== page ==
Thales, the Greek philosopher, suggested that water was the material cause of all things – he wasn’t off the mark.
Water comprises not only 75 per cent of our planet Earth, but also 75 per cent of the human body. Do you know that our blood consists 90 per cent water and the brain is composed of 85 per cent water? This helps us to understand the significant role water plays in our lives.
Why is the body made up of so much water? Water helps remove toxic products that enter our body through air, food and skin. It carries nutrition to every cell and is an inherent part of most metabolic processes. Lack of water would dehydrate your body just in a way your car engine will stop running without oil.
Water does it best
Modernisation has its disadvantages. Modern cities have high levels of air pollution and dust which take their toll on our skin. Dust and pollutants, together with sunrays and humidity, block the facial pores and make the face look dull and lifeless.
Water flushes out these hazards, and plays an extremely important part in having a healthy skin – both from within and without.
For clean, healthy skin
- Use soap-free, water-soluble cleansing agents with lukewarm water. If you don’t fancy the array of branded products, a home-made paste of gram flour and milk is a natural and gentle cleanser
- Massage the cleanser into the skin with a light upward and outward movement, using the middle, ring and little finger. This ensures that the pressure is just right. Pay particular attention to the grease on the nose, under the chin, neck and ear lobes
- Wash with plenty of lukewarm water. Washing face with very hot or cold water tends to break the small capillaries under the skin
- Dab gently with a cotton towel and gently massage a blob of water-based moisturiser on the face and neck. This ensures that the moisture is sealed into the skin.
- Exfoliate using a micro-granule scrub once or twice a week. Rub gently and wash off with lukewarm water. Remember to be extra gentle. Less is more when it comes to exfoliation.
Experts assert that cleansing is the most important step in skin care. Proper cleansing with water will clear the grime and dust from the surface of your skin, thereby allowing the pores to breathe. This results in a healthy glow.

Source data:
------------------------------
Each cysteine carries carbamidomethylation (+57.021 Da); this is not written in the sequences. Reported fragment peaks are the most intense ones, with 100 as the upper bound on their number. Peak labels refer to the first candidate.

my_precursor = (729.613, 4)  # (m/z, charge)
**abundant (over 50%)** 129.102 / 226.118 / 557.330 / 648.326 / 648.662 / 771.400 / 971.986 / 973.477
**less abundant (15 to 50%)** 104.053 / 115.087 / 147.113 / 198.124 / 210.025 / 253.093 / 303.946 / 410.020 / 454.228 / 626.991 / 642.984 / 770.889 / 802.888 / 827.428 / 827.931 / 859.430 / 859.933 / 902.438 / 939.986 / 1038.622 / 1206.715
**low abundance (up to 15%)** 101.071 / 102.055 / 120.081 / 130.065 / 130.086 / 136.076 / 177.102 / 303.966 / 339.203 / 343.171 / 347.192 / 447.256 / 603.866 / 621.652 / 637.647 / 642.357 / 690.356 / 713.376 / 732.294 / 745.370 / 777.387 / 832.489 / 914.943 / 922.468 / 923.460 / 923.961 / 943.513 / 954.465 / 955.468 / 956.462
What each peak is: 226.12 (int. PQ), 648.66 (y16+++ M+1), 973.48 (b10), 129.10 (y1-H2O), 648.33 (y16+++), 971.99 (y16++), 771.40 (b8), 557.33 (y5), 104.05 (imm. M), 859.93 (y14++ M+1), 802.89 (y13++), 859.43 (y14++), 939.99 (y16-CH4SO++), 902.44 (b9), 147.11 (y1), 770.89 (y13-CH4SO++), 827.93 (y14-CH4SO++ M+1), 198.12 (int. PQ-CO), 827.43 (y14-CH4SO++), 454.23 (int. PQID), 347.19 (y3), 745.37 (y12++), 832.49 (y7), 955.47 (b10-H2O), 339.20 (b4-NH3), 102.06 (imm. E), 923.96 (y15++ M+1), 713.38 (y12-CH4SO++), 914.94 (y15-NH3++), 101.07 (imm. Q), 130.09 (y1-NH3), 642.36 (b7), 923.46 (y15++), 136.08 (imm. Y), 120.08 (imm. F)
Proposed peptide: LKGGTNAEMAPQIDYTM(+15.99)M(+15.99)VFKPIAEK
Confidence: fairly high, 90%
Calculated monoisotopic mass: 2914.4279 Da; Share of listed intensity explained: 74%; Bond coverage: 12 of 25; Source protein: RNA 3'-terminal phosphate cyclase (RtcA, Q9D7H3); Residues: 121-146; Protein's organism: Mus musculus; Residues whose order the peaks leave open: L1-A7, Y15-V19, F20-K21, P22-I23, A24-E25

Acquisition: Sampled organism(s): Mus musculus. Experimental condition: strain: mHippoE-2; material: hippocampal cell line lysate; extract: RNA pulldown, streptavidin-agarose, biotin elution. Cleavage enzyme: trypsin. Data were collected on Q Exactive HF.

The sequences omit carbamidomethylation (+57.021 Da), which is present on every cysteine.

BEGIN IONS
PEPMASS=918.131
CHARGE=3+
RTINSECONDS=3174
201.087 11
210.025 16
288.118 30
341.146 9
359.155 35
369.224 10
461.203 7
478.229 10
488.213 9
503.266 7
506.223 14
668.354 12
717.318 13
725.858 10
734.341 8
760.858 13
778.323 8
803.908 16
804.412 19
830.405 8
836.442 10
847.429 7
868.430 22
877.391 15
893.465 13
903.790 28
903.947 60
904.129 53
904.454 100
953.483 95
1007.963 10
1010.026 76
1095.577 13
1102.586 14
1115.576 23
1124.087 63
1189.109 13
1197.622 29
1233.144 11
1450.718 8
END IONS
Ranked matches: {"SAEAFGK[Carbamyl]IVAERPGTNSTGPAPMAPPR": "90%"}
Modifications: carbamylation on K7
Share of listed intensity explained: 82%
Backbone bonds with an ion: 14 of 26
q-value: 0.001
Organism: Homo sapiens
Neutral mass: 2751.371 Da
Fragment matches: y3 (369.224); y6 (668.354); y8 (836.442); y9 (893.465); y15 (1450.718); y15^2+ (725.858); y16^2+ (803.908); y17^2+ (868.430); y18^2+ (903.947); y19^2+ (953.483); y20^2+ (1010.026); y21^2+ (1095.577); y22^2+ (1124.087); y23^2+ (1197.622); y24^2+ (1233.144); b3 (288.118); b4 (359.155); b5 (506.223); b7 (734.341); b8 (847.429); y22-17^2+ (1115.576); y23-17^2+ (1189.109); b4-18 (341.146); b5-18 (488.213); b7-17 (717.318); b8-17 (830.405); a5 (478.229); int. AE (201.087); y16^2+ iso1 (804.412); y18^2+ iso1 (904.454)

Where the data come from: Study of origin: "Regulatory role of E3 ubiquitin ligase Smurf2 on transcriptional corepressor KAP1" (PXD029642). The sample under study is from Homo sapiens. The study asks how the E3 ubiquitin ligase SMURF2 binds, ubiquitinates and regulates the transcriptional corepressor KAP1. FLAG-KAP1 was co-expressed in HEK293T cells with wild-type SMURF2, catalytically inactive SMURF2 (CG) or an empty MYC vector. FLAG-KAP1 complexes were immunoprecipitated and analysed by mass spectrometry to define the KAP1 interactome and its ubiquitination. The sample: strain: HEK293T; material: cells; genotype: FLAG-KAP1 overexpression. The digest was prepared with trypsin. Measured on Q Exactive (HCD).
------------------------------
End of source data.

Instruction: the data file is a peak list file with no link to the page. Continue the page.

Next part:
Hydrating from within
Water is nature’s wholesome beverage for your skin. What happens when you just spray your plant with water, but don’t water it at the roots? The plant will dry and wither! Same is the case with our skin. Using any amount of cleansing agents, or cosmetics, on the skin will not have the desired outcome, if your body is not hydrated from within.
The well-known adage – “Face is the mirror of the mind,” can very well be adapted as “Face is the mirror of the body.”
Skin is a principal detoxifying organ, second only to the liver. It dissolves the toxic load in the body and excretes them through the kidneys. If this is not done, these toxins will escape through the skin pores in the form of unsightly breakouts.
What quantity of water should one drink everyday is a much discussed topic.
There is no one answer that fits all because our water requirement is affected by conditions like exercise, environment, illness and pregnancy. The rule of the thumb is: you would do well to drink at least 8-10 glasses of water a day. This helps the toxins to be flushed out leaving your skin fresh and radiant.
Keepin’ Cool when the Mercury Soars
- Spice your water with cooling herbs. Boil a litre of water for two minutes. Take it off the heat and add 1/4 teaspoonful of fennel seed [saunf], some rose petals, and one clove. Store it hot inside a thermos, but before drinking pour it into a cup and let it cool to room temperature. If used over time, these herbs help stimulate digestion and cleanse the micro-channels of the body, allowing the water to hydrate the deeper layers of the skin.